“I actually use CBD gummies to help me sleep and CBD lotion on my shoulder where I was wounded. It works so damn well. The gummies are amazing. I don’t have to take my Prazosin anymore and the massage oils and lotion I use works wonders on my shoulder and my ankle I broke 6 years ago. I’m not a pothead by any means but marijuana as a whole has changed my life and bettered it. I don’t have to eat opiates like I used to and I don’t have to get fucked up to make it work. I do smoke a bit but just when I need a boost to help me eat when I’m having a bad day. It is literally a medicine to me. Fuck big pharma.”

“Mushrooms saved my life.”

“People have this misconception that trips are all about having fun, giggling and laughing, etc. It can be. Personally, I hate tripping. It’s uncomfortable, I feel like shit, I get sick, and it’s terrifying. That being said, I’m able to work some shit out that I otherwise couldn’t have. I only touch that shit when I’m not doing great emotionally and need a reset.”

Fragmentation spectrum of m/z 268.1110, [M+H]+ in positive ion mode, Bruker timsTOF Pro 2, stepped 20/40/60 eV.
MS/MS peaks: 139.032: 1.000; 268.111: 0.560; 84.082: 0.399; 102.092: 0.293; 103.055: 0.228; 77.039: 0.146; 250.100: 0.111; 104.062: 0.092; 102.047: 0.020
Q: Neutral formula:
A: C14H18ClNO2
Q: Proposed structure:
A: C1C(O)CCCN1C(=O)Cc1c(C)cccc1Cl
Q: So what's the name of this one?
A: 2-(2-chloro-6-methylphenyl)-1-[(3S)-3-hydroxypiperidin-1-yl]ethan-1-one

“I do microdose on occasion. Nothing more than 0.3 of a gram. Maybe once a month. I cannot notice any effects except that my aggression seems to be mitigated. People that use them to trip are just out for a good time and all this negative press of them have severely hampered the acceptance and research of hallucinogens as a medication.”

“Yeah, I did that for a while as well. Really helped with my anxiety, but when I went in on a few grams, I stopped having anxiety and panic attacks completely after the fact.

It’s worth mentioning that that particular experience was terrifying as fuck, extremely uncomfortable, and exhausting and I haven’t touched them since simply because I haven’t needed to.”

“That’s how you know they work and are non-addictive. There’s this great natural organism we can consume to help us, but it’s also illegal. If one dose can cure you and you never feel the need to take it again, where’s the money?”